Definition of Secondary Companies
A secondary company is one which is not a leader in a fairly important industry.
It is usually one of the smaller concerns in the field.
It may also equally be the chief unit in an unimportant line.
Any company that has established itself as a growth stock is not ordinarily considered as "secondary" company.
Stock Market's Attitude toward Secondary Companies
In 1920, relatively little distinction was drawn between industry leaders and other listed issues, provided the latter were of respectable size.
The public felt that a middle-sized company
- was strong enough to weather storms and
- that it had a better chance for really spectacular expansion than one which was already of major dimension.
(b) Post 1931 -1933 depression
The 1931 - 1933 depression had a particularly devastating impact on companies below the first rank either in size or inherent stability.
As a result of that experience, investors have since developed a pronounced preference for industry leaders and a corresponding lack of interest in the ordinary company of secondary importance.
This has meant that the latter group has usually sold at much lower prices in relation to earnings and assets than have the former.
It has meant further that in many instances the price has fallen so low as to establish the issue in the bargain class.
No sound rational reasons for rejecting stocks of secondary companies
When investors rejected the stocks of secondary companies, even though these sold at a relatively low prices, they were expressing a belief or fear that such companies faced a dismal future.
In fact, at least subconsciously, they calculated that ANY price was too high for them because they were heading for extinction - just as in 1999 the companion theory for the "blue chips" was that no price was too high for them because their future possibilities were limitless.
Both of these views were exaggerations and were productive of serious investment errors.
Actually, a typical middle-sized listed company is a large one when compared with the average privately-owned business.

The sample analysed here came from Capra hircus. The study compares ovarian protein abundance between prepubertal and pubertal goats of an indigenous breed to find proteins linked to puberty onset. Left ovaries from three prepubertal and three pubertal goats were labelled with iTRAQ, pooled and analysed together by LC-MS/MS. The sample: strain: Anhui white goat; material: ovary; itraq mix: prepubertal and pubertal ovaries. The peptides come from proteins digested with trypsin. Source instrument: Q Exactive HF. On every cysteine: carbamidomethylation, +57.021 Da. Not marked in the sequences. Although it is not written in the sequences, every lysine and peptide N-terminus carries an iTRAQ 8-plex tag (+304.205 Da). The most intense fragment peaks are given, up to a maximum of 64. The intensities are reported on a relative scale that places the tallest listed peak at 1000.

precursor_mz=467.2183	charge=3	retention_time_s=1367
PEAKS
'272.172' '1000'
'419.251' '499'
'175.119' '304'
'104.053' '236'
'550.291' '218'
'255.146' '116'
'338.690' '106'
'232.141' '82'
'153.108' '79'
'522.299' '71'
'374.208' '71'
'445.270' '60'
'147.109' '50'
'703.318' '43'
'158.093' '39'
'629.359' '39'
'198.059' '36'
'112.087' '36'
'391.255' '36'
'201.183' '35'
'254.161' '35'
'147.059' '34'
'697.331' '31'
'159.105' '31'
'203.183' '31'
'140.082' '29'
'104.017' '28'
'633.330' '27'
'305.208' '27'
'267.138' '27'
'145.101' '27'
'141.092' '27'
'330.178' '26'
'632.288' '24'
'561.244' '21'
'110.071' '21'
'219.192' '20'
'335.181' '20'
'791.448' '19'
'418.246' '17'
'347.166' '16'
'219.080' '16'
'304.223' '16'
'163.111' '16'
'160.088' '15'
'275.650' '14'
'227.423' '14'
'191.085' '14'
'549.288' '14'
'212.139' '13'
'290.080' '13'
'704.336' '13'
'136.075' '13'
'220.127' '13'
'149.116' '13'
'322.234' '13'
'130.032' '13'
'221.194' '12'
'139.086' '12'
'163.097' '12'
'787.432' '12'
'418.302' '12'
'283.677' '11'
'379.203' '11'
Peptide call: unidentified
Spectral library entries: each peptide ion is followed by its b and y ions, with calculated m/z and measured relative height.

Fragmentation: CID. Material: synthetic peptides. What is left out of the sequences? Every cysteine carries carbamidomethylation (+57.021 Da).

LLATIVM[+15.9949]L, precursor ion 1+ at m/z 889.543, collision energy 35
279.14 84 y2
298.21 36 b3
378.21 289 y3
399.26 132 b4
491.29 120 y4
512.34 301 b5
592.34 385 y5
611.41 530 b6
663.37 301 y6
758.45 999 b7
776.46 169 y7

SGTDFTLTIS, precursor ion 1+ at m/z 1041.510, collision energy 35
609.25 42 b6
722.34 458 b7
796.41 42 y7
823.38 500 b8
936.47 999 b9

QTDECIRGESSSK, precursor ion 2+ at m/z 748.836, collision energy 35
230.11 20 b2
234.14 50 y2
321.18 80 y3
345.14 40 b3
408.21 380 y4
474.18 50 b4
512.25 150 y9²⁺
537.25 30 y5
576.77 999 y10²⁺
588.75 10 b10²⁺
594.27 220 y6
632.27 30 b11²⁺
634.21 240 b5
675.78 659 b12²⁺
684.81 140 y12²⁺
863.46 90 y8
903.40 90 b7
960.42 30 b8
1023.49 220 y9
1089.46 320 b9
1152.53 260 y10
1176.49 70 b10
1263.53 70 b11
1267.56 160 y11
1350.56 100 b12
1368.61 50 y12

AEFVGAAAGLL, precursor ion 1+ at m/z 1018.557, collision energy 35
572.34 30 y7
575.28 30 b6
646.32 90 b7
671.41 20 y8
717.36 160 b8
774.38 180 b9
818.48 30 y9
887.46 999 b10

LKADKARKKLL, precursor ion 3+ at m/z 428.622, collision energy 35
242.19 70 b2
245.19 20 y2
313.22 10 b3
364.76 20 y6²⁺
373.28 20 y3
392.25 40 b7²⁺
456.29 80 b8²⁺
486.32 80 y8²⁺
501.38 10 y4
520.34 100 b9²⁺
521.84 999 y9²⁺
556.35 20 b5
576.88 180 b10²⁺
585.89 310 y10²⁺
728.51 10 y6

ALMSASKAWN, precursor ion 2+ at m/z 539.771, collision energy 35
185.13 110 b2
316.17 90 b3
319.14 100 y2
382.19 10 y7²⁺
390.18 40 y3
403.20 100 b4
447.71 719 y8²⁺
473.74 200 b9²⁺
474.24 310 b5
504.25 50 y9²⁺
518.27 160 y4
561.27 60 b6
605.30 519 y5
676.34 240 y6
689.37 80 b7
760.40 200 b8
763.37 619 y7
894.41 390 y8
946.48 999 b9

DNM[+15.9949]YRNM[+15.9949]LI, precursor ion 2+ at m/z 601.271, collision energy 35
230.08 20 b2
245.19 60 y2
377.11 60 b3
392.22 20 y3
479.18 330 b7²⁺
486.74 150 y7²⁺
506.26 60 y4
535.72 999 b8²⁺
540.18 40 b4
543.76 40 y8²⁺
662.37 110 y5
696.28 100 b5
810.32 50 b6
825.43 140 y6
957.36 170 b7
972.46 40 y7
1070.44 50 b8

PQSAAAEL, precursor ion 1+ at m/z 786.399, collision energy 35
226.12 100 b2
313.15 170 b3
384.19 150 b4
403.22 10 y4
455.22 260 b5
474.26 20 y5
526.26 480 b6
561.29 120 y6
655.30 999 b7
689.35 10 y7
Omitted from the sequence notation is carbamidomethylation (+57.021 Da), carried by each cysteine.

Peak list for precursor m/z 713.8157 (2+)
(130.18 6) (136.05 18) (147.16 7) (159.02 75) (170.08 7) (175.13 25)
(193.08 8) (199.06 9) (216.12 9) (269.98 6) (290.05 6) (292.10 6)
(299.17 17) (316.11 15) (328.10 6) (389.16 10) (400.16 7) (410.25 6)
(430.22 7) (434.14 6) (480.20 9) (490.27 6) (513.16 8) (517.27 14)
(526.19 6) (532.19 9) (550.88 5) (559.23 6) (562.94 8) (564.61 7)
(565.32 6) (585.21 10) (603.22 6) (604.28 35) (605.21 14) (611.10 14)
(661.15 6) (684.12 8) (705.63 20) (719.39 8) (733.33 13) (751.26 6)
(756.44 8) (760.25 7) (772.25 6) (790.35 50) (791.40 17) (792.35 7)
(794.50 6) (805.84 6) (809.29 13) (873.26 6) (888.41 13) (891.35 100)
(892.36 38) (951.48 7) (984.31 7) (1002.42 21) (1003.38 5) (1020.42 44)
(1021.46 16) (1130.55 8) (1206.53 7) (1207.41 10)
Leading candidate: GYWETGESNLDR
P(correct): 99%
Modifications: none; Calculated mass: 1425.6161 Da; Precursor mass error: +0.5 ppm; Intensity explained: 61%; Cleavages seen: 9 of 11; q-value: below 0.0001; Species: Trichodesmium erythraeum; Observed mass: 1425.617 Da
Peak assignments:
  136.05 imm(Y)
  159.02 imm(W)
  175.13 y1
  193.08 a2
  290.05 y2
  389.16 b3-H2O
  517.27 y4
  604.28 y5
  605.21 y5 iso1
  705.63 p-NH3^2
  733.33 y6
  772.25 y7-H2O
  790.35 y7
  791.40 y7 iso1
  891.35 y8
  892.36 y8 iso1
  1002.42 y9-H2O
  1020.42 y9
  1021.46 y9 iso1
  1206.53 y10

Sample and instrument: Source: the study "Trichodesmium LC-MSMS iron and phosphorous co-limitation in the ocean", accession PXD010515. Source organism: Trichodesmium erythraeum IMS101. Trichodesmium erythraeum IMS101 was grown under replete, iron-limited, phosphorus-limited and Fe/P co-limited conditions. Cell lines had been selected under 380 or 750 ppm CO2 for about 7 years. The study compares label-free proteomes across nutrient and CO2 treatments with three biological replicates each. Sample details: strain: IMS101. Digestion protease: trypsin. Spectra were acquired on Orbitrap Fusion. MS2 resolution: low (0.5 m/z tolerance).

There is no sound reason why such companies should not continue indefinitely in operation, undergoing the vicissitudes characteristic of our economy but earning n the whole a fair return on their invested capital.
The stock market's attitude toward secondary companies create instances of major undervaluation.
The stock market's attitude toward secondary companies tends to be unrealistic and consequently to create in normal times innumerable instances of major undervaluation.
As it happens, the war period and the post-war boom were more beneficial to the smaller concerns than to the larger ones, because then the normal competition for sales was suspended and the former could expand sales and profit margins more spectacularly.
- Thus by 1946 the market's pattern had completely reversed itself.
- Whereas the leading stocks in the Dow-Jones Industrial Average had advanced only 40 percent from the end of 1938 to the 1946 high, Standard & Poor's Index of low-priced stocks had shot up no less than 280 per cent in the same period.
- Speculators and many self-styled investors - with the proverbial short memories of people in the stock market - were eager to buy both old and new issues of unimportant companies at inflated levels.
Thus, the pendulum had swung clear to the opposite extreme.
- The very class of secondary issues which had formerly supplied by far the largest proportion of bargain opportunities was now presenting the greatest number of examples of over-enthusiasm and overvaluation.
- If past experience can be relied upon, the post-war bull market will itself prove to have created an enlarged crop of bargain opportunities.
- For in all probability a large proportion of the new common stock offerings of that period will fall into disfavour, and they will join many secondary companies of older vintage in entering the limbo of chronic undervaluation.
The Intelligent Investor